Geographies in Depth

Why retail could be the barrier to an India-US trade deal

Piyush Goyal , Minister of Commerce and Industry and Minister of Railways of India speaking during the Session "Trading Against the Tide" at the India Economic Summit 2019 in New Delhi, India, Copyright by World Economic Forum / Benedikt von Loebell

Indian trade minister Piyush Goyal and his US counterpart Wilbur Ross faced off at the India Economic Summit. Image: World Economic Forum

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This article is part of: India Economic Summit

The relationship between India and the United States has been described as one of the most important of the 21st century.

India is predicted to be the world’s second-largest economy by 2030, with the US the third-largest, giving it strong purchasing power. But cultural and policy barriers remain obstacles to a cohesive trade partnership, as highlighted in “Trading Against the Tide”, a discussion at the World Economic Forum’s India Economic Summit.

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Piyush Goyal, Minister of Commerce and Industry, said India was committed to protecting the needs of its many small retailers, with 50-60 million small retail shops providing employment and working opportunities to around 120 million people. But the US is far from convinced that that is in either country's interest.


India has introduced changes to its Foreign Direct Investment policy which still allow foreign-owned e-commerce companies to provide a marketplace for buyers and sellers, but stop them selling their own goods - a business model that can mean lower retail prices that undercut smaller retailers.

Bricks and mortar or global online retail?

We cannot let small retail die, and therefore we have restricted foreign direct investment in the multi-brand retail sector at 49%,” Goyal said at the Summit – adding that e-commerce should not provide a platform for predatory pricing.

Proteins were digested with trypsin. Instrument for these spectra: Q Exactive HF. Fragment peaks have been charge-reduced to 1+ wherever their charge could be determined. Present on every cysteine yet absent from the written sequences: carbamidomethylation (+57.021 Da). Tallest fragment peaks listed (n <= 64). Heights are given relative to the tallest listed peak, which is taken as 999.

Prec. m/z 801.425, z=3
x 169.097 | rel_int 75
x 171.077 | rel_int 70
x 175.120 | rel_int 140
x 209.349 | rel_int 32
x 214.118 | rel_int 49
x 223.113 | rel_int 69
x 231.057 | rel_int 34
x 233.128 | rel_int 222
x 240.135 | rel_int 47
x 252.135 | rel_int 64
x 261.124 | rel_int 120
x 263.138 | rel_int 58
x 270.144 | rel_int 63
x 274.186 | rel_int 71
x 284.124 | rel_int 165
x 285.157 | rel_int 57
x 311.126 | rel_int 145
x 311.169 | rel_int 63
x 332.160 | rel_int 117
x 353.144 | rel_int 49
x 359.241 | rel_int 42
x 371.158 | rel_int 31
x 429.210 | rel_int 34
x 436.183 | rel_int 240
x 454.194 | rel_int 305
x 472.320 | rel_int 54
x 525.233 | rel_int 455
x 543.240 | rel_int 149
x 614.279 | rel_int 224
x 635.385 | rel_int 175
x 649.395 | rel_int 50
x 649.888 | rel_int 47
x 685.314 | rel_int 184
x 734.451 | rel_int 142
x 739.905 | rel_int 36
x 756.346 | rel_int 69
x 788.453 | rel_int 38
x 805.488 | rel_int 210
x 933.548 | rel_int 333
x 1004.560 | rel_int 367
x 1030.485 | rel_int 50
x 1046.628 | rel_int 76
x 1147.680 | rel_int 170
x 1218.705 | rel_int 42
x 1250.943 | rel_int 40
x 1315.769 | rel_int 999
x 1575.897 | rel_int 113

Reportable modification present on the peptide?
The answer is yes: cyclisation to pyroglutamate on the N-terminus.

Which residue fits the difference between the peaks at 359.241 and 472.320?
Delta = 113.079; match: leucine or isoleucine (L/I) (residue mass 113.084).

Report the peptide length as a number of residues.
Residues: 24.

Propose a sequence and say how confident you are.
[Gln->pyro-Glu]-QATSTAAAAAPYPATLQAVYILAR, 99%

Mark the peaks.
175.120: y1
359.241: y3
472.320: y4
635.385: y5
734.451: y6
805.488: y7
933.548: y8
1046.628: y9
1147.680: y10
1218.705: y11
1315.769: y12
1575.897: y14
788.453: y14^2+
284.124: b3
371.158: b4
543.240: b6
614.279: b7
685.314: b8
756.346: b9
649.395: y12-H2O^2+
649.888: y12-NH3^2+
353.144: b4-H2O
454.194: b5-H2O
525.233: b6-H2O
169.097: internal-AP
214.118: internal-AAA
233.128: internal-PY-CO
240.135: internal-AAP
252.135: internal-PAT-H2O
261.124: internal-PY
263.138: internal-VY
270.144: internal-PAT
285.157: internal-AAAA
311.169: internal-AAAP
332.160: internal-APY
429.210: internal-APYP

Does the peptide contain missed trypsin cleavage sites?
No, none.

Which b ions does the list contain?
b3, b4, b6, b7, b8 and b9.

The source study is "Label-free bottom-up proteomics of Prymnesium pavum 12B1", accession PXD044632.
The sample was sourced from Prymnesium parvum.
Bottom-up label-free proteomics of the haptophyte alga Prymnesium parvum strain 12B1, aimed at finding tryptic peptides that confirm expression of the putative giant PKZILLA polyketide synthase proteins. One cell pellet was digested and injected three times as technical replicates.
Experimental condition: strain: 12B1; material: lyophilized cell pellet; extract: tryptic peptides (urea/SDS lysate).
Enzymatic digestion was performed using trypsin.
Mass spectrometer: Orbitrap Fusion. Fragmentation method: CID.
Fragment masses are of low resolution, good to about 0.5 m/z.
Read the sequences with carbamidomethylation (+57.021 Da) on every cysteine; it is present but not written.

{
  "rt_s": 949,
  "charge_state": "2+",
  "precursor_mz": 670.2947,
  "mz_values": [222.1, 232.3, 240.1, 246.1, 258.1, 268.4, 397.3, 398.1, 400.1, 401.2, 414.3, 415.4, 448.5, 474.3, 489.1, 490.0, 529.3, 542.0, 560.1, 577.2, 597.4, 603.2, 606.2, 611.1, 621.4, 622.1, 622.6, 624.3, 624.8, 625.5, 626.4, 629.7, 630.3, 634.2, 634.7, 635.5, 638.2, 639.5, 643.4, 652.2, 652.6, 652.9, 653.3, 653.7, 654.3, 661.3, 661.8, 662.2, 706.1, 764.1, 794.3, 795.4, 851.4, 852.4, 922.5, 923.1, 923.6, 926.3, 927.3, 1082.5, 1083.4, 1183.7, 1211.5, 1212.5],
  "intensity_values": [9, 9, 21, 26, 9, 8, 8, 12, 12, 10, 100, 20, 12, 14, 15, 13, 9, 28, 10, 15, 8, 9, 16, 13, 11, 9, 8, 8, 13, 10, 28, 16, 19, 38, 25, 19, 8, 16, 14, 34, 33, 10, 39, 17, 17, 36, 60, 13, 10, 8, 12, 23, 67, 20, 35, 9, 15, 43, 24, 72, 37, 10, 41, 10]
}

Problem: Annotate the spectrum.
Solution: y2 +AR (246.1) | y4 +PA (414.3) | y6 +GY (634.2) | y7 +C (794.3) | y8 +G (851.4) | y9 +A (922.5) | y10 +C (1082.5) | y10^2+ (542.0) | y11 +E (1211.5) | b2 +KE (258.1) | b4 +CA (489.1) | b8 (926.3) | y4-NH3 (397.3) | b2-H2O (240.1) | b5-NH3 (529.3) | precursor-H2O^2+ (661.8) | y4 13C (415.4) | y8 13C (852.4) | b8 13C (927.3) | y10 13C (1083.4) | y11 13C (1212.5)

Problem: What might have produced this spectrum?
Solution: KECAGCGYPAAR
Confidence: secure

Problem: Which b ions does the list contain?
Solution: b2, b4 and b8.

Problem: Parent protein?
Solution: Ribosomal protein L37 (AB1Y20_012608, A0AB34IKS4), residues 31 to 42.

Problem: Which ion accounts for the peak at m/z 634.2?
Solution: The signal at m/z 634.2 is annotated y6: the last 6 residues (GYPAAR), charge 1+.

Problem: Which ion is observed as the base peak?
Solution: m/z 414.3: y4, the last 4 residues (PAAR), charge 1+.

But his American counterpart, US Secretary of Commerce Wilbur Ross, argued that protecting small bricks-and-mortar retailers would ultimately penalize all of India.

“If a hundred years from now, India still has as many small retailers as now, it will have held back the growth of the country immensely,” he said.

Ross pointed to the news this week that Amazon announced it was spending a third less this year on capital expenditure in India – the first time its annual investment in India has come down since it moved into the market in 2012.


“It probably would have spent a lot more in India if didn’t feel that there was a diminution in growth due to some of [India’s] policies,” Ross told the Summit. “So there is also that cost to India by the policy.”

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The road to New Delhi

While recent India-US talks failed to result in a new trade deal, commercial interaction between India and the US is growing quickly.

Trade in goods and services grew at an average annual rate of 7.59% from 2008 to 2018, more than doubling in value from $68.4 billion to $142.1 billion. The US was the second-largest trading partner for India in goods in 2018, and its single largest export destination.

Bilateral trade and investment between India and the US continues to grow.
Image: Trade at a Crossroads: A Vision for the US-India Trade Relationship

At the Summit, Ross noted that the US intends to increase total trade and reduce its trade deficit, and expressed concern about what he called “artificial and protectionist” trade barriers.

But he was optimistic about the future India-US trade relationship, saying that now elections are over, Prime Minister Narendra Modi has a “clear, strong position in the parliament, it should be a lot easier to take decisive action.”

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The views expressed in this article are those of the author alone and not the World Economic Forum.

Related topics:
Geographies in DepthEconomic GrowthFinancial and Monetary SystemsTrade and Investment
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